Chris’s research has focused on the social, economic and health impacts of the changing economic circumstances in Russia and Eurasia. He has published in leading journals on topics including health policy, smoking behaviours, social exclusion and inclusion, inequality, wage arrears, vulnerability, gender and mortality. He is currently developing a project examining mental health policies and reforms in Russia, Ukraine and Georgia.
Vardine is Democracy Monitoring and Reporting Coordinator at the Helsinki Citizens’ Assembly – Vanadzor, where she has been working since 2011. She is also a Board member of the “Disability-Inclusive Development” NGO and of the Non-Discrimination and Equality Coalition; and political campaign coordinator for the Coalition for Inclusive Legal Reforms. Vardine drafts reports for international organizations on democracy and human rights issues in Armenia with a focus on elections and local governance, protection of human rights defenders and activists. She holds a Master’s degree in Public Administration from Ohio University, USA. As a person with a disability she is interested in changing the conventional narrative about disability and people with disabilities and in the promotion of legal amendments to facilitate inclusion and participation of people with disabilities in political and social life.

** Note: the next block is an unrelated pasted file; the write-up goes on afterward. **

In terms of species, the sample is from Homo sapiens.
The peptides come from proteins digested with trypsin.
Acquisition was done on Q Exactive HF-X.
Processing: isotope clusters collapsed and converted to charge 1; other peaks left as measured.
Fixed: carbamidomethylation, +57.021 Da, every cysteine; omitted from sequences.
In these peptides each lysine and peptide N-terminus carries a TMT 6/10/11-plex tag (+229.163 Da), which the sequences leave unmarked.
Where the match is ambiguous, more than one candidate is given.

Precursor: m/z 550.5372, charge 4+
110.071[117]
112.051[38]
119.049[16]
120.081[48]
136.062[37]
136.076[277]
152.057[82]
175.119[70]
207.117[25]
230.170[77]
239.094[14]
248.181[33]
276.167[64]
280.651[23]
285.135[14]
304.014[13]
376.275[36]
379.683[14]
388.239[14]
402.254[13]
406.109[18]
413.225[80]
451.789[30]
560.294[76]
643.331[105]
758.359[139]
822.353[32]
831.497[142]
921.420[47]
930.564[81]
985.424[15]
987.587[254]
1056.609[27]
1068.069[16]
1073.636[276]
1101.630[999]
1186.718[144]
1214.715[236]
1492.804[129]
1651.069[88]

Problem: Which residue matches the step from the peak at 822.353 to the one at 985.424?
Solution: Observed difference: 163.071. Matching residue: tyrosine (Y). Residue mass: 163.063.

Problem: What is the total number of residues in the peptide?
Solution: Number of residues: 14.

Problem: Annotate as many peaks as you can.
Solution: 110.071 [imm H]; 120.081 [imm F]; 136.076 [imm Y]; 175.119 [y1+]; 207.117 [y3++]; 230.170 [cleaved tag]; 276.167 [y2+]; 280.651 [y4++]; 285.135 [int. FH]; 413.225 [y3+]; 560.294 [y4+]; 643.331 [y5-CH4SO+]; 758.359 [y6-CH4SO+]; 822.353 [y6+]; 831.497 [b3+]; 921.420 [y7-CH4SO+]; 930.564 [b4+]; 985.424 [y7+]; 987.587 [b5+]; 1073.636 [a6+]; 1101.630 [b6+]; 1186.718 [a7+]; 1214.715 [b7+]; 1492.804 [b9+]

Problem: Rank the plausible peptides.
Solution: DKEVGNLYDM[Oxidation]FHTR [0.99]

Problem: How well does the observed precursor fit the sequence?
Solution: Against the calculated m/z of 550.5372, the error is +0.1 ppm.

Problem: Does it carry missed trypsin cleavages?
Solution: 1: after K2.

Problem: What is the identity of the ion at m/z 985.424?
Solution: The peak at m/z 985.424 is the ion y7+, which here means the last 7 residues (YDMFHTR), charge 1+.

Iryna is a lawyer and head of the Center for Legal Aid of the NGO Nikopol Center for Spiritual and Social-Psychological Rehabilitation, “Open Doors” in southern Ukraine. She is coordinator of 25 projects on advocacy and human rights protection, which seek to work with local authorities, law enforcement agencies, and deputies to protect the rights of vulnerable groups in the population. She also works on human rights issues with other NGOs and leaders of religious communities. Iryna has studied at several international human rights schools. In 2013 she joined the monitoring group of the Ukrainian national mechanism for the prevention of torture and ill-treatment in places of detention, participating in monitoring visits to institutions under the Ministry of Health and the Ministry of Social Policy of Dnipropetrovsk region. In December 2017, Irina was awarded a diploma by the Human Rights Commissioner for significant achievements in the field of protection of human rights and freedoms, and professional participation in monitoring visits. She has coordinated two projects supported by BEARR Trust grants in 2017 and 2018.